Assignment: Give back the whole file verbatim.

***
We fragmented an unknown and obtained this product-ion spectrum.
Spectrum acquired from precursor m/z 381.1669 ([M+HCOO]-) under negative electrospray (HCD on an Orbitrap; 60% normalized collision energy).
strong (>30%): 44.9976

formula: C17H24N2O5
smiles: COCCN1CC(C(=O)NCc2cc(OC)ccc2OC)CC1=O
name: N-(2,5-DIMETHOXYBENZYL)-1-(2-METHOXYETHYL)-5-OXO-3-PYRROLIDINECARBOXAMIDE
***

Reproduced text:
We fragmented an unknown and obtained this product-ion spectrum.
Spectrum acquired from precursor m/z 381.1669 ([M+HCOO]-) under negative electrospray (HCD on an Orbitrap; 60% normalized collision energy).
strong (>30%): 44.9976

formula: C17H24N2O5
smiles: COCCN1CC(C(=O)NCc2cc(OC)ccc2OC)CC1=O
name: N-(2,5-DIMETHOXYBENZYL)-1-(2-METHOXYETHYL)-5-OXO-3-PYRROLIDINECARBOXAMIDE